A few directives accept multiple values as options. Some directives are grouped together, as indicated by surrounding directives in angle brackets ( <> ), such as the following grouping:

 <Limit WRITE>   DenyAll   Allow from 172.21.33. </Limit> 

The closing directive for the group uses a slash ( / ) to indicate that it's the end of that block of directives.

In addition to the main configuration file, ProFTPd uses the ftpusers file. ProFTPd uses this file in the same way as WU-FTPD uses the file of the same name. Specifically, ProFTPd blocks the usernames listed in the file from being used as FTP login usernames. (More precisely, ProFTPd relies upon PAM for authentication, and PAM uses ftpusers to determine who is not allowed access to the FTP server.) Default ProFTPd installations generally include ftpusers files that list common system usernames, such as nobody , daemon , and root . You should probably add any system accounts you create for unusual servers to this list. You can also enter ordinary usernames, if those users should not have FTP access to the system.

Common ProFTPd Configuration Options

ProFTPd supports a wide range of configuration directives. These are detailed in the official ProFTPd documentation, available at Chances are you don't need to use all of these options, though.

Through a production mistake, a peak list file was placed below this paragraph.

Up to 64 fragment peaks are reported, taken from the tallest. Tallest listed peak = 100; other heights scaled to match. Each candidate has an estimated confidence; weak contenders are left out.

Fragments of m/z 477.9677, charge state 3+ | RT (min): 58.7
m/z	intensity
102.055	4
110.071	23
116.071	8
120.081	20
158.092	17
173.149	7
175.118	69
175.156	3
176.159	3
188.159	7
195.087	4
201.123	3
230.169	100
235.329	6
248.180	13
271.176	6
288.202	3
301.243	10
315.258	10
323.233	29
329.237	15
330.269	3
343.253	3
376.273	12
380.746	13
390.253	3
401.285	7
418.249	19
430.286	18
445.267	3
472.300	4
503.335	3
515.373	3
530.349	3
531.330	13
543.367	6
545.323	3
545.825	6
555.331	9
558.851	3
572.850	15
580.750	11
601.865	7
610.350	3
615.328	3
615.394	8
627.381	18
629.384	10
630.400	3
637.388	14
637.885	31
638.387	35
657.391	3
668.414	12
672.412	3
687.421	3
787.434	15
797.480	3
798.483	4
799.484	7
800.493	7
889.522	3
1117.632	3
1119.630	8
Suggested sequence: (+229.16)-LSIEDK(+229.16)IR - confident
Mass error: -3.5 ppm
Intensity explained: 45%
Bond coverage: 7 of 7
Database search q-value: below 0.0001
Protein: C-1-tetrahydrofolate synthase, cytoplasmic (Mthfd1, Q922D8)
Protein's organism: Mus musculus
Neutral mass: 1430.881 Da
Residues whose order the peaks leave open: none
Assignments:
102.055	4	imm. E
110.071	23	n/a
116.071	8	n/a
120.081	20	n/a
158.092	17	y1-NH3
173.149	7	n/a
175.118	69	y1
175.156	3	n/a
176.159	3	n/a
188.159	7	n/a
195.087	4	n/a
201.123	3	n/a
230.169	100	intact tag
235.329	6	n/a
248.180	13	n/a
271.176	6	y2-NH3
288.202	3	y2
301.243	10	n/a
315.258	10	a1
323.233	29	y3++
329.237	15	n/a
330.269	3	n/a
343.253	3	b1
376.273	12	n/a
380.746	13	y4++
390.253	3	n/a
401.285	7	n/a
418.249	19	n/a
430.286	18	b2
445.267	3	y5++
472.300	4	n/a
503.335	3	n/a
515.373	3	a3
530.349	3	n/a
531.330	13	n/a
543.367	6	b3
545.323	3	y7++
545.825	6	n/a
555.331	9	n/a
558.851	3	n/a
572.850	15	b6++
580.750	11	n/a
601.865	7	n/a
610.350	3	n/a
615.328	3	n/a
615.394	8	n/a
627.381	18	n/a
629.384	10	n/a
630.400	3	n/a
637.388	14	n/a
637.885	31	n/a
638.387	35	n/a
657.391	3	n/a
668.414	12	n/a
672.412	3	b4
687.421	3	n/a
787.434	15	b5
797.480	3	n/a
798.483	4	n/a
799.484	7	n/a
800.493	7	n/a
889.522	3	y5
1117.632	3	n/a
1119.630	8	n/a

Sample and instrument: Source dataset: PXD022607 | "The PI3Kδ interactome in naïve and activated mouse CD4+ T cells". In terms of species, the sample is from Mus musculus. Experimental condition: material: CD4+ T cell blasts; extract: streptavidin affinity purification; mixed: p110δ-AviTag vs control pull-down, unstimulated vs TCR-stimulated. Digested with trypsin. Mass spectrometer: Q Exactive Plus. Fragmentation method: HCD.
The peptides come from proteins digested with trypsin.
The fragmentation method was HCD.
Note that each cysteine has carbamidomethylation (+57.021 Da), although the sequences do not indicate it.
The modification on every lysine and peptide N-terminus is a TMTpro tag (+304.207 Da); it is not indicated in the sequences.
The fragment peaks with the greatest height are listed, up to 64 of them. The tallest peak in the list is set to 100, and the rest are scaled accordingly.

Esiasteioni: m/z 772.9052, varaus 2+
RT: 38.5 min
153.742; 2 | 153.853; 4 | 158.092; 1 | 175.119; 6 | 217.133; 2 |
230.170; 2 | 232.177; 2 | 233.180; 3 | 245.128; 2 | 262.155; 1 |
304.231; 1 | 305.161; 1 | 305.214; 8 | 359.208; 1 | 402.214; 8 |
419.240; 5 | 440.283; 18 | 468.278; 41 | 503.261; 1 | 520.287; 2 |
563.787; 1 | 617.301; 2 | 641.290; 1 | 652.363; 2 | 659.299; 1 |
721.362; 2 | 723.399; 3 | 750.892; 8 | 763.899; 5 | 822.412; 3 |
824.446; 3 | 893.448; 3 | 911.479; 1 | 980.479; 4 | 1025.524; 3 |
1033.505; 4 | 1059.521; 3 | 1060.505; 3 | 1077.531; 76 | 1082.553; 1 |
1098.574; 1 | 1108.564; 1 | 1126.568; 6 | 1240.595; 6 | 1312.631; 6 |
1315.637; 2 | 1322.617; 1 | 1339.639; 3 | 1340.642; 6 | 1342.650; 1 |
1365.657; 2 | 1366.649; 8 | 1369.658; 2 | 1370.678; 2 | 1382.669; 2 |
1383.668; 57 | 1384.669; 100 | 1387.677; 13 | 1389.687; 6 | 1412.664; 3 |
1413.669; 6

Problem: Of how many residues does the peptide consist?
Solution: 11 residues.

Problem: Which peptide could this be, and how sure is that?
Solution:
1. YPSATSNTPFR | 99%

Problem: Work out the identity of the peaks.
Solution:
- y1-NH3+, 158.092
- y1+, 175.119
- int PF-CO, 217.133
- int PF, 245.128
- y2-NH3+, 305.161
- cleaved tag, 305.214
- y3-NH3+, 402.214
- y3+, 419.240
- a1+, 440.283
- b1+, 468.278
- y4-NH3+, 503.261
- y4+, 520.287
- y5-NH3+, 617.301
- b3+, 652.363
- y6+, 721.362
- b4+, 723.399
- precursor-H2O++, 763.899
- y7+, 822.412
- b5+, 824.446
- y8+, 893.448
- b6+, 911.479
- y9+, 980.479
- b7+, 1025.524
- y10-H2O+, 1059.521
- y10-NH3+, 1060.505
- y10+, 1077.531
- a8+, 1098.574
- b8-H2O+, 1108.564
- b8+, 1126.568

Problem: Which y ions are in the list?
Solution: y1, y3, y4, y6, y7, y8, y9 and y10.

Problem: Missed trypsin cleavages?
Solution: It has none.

First, it's necessary to know something of the different types of directives that set up context blocks. Many directives apply only within certain context blocks, so knowing what these blocks are can be extremely important. The most common blocks are as follows:

  • <Anonymous dirname > ” You can create an anonymous FTP site by using this directive, in which you specify directives that apply to anonymous FTP access, distinct from normal username/password access. Anonymous users will be able to access files only within the specified dirname ; ProFTPd does a chroot to this directory, as described in Chapter 23.

  • <Directory dirname > ” You specify a directory to which a set of directives will apply with this option. As you might expect, dirname is the directory name. This name must normally be specified in an absolute sense ”that is, with a leading slash ( / ). Default ProFTPd configuration files often include a block headed by <Directory /*> to specify the default behavior for all directories.

  • <Global> ” The <Global> directive block sets options that apply globally to the main server configuration and all <VirtualHost> configurations.